Consider the bi-allelic two-locus system with genotypes *w, a, r*, and *ar*. Its genotope is the unit square in (*a, r*)-space, and a generic fitness landscape has exactly one of two possible shapes corresponding to either negative or positive epistasis, i.e., to *w ar* - *a r* being either negative or positive. Negative epistasis induces the triangulation of the square consisting of the two triangles {*w, a, r*} and {*a, r, ar*}, whereas positive epistasis results in the other possible triangulation with {*w, a, ar*} and {*w, r, ar*}.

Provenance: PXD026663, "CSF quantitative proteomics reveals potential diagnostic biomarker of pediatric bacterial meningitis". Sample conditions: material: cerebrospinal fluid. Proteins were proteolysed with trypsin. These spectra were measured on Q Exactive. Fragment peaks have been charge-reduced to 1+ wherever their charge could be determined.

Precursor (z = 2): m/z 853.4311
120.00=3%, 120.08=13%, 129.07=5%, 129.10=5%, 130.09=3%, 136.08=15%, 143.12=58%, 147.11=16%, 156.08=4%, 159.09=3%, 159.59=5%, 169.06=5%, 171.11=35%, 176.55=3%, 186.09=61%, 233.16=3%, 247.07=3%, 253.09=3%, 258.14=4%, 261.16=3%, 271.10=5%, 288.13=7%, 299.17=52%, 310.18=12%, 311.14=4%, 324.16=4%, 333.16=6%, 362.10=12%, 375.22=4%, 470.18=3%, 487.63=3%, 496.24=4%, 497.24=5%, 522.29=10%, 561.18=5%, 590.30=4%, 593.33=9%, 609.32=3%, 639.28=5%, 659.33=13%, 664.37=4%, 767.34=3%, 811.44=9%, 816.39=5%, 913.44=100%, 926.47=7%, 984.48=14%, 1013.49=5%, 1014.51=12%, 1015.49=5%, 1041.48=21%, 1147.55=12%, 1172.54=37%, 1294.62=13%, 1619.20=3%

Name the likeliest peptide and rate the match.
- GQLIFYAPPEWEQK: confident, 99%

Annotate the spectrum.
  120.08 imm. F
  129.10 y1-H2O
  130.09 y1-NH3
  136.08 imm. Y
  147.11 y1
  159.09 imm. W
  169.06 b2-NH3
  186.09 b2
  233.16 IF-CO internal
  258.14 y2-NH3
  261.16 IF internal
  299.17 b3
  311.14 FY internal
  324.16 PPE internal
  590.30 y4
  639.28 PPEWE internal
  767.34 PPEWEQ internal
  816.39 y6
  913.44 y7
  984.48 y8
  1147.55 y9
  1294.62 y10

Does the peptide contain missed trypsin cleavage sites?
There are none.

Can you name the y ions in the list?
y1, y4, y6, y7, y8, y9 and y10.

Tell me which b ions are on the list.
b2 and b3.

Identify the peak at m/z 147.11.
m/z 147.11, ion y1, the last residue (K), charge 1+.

For larger genetic systems, the role of the triangles is played by simplices. The shape of the present fitness landscape on 37 genotypes is a triangulation of the genotope into 362 nine-dimensional simplices (see Additional file 5). The following analysis of the geometry of this space is based on the general framework developed elsewhere [1], as applied to the specific experimental design that generated the *E. coli* fitness landscape investigated in this paper. The general idea is to investigate and describe the interaction space. This space has finite dimension, but infinitely many elements, and each element of this space represents one interaction. There are many different ways of extracting potentially interesting subsets of the interaction space. We suggest looking at the circuits, which generate the space but are not linearly independent. The signs of the circuits determine the triangulation of the genotope and thus the shape of the fitness landscape. However, the number of circuits grows fast with the size of the fitness landscape; the present *E. coli* landscape has 772,731 circuits. Therefore, we restrict our attention to the much smaller subset provided by the Markov basis. The circuits and the Markov basis provide a natural generalization of the concept of pairwise epistasis.